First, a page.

Ch.12 - SolutionsWorksheetSee all chapters
All Chapters
Ch.1 - Intro to General Chemistry
Ch.2 - Atoms & Elements
Ch.3 - Chemical Reactions
BONUS: Lab Techniques and Procedures
BONUS: Mathematical Operations and Functions
Ch.4 - Chemical Quantities & Aqueous Reactions
Ch.5 - Gases
Ch.6 - Thermochemistry
Ch.7 - Quantum Mechanics
Ch.8 - Periodic Properties of the Elements
Ch.9 - Bonding & Molecular Structure
Ch.10 - Molecular Shapes & Valence Bond Theory
Ch.11 - Liquids, Solids & Intermolecular Forces
Ch.12 - Solutions
Ch.13 - Chemical Kinetics
Ch.14 - Chemical Equilibrium
Ch.15 - Acid and Base Equilibrium
Ch.16 - Aqueous Equilibrium
Ch. 17 - Chemical Thermodynamics
Ch.18 - Electrochemistry
Ch.19 - Nuclear Chemistry
Ch.20 - Organic Chemistry
Ch.22 - Chemistry of the Nonmetals
Ch.23 - Transition Metals and Coordination Compounds

Solution: Magnesium citrate, Mg3(C6H5O7 )2, belongs to a class of laxatives called hyperosmotics, which are used for rapid emptying of the bowel. When a concentrated solution of magnesium citrate is consumed, it passes through the intestines, drawing water and promoting diarrhea, usually within 6 hours.Calculate the osmotic pressure of a magnesium citrate laxative solution containing 28.0 g of magnesium citrate in 236 mL of solution at 37 oC (approximate body temperature). Assume complete dissociation of the ionic compound.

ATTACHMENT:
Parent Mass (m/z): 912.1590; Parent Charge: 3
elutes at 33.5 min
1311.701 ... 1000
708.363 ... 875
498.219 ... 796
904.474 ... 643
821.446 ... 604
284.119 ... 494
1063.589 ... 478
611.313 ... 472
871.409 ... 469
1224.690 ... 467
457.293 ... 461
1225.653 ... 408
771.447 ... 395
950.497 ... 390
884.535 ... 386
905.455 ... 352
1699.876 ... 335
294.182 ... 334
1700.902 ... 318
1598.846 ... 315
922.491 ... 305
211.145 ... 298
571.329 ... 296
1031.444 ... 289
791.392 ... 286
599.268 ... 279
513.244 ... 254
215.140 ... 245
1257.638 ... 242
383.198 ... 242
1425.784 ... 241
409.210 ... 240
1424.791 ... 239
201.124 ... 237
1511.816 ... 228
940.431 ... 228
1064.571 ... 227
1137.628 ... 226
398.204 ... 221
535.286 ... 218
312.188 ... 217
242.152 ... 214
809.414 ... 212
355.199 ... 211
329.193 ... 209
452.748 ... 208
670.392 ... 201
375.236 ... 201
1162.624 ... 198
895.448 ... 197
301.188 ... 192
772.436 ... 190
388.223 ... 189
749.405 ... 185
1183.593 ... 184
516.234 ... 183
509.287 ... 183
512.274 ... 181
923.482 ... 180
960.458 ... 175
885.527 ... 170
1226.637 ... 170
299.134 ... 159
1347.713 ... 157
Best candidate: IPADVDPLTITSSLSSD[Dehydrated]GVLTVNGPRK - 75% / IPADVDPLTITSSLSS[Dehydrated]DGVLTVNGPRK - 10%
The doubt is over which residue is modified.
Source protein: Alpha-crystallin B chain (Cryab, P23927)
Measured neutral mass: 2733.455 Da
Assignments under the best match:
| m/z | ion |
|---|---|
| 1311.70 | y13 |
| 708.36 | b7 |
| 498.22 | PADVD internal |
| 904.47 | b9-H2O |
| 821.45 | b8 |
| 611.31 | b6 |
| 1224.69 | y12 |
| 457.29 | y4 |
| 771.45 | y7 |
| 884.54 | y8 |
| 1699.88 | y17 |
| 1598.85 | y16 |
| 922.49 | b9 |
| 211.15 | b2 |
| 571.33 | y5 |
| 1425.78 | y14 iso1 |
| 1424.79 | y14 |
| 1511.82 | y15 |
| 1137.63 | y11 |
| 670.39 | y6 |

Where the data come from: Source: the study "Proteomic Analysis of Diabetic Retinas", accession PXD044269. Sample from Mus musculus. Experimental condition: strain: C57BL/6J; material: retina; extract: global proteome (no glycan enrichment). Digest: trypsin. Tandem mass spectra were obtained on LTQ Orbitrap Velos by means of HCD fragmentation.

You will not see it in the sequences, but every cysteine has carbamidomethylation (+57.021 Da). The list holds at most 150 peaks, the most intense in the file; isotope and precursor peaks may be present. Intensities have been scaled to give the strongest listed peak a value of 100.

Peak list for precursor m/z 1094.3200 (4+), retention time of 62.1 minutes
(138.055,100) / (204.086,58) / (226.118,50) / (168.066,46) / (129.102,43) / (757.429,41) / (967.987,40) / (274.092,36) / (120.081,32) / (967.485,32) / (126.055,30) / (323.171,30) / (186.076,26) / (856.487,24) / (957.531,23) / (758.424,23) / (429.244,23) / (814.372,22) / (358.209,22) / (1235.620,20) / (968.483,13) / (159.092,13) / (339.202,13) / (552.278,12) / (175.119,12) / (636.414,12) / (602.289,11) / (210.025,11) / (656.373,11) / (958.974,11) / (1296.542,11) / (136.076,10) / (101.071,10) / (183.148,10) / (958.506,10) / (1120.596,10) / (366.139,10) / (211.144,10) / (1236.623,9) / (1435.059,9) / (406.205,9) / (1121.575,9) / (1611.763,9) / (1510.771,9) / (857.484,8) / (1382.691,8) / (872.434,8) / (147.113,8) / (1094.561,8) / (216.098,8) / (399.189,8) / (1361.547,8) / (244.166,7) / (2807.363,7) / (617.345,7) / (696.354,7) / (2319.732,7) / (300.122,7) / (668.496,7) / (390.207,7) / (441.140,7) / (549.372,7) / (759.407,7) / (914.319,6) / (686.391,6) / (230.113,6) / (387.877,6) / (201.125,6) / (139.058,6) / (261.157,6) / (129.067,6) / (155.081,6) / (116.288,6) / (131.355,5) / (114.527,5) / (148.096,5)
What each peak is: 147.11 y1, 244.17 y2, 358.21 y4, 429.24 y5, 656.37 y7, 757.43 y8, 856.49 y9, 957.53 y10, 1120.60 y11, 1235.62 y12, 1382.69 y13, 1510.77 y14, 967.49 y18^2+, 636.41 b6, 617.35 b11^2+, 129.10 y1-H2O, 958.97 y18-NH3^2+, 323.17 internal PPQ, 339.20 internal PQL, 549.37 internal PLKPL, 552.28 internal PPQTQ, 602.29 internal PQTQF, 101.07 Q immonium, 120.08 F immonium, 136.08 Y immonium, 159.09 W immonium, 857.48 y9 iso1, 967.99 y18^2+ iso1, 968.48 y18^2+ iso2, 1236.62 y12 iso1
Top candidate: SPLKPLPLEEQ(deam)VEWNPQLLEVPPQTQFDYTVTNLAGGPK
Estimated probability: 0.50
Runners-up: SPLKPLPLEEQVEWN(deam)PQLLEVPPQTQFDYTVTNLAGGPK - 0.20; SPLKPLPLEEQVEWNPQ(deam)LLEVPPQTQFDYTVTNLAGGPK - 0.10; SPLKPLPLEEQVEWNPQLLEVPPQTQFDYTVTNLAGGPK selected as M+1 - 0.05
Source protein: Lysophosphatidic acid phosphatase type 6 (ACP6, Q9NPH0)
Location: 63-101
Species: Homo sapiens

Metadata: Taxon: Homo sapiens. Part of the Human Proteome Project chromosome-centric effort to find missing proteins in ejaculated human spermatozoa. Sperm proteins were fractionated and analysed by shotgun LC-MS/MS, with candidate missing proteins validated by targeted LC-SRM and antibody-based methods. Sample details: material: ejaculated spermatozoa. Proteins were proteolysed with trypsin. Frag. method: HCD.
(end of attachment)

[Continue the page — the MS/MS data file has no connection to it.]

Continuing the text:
Solution: Magnesium citrate, Mg3(C6H5O7 )2, belongs to a class of laxatives called hyperosmotics, which are used for rapid emptying of the bowel. When a concentrated solution of magnesium citrate is consumed, i

Problem

Magnesium citrate, Mg3(C6H5O7 )2, belongs to a class of laxatives called hyperosmotics, which are used for rapid emptying of the bowel. When a concentrated solution of magnesium citrate is consumed, it passes through the intestines, drawing water and promoting diarrhea, usually within 6 hours.

Calculate the osmotic pressure of a magnesium citrate laxative solution containing 28.0 g of magnesium citrate in 236 mL of solution at 37 oC (approximate body temperature). Assume complete dissociation of the ionic compound.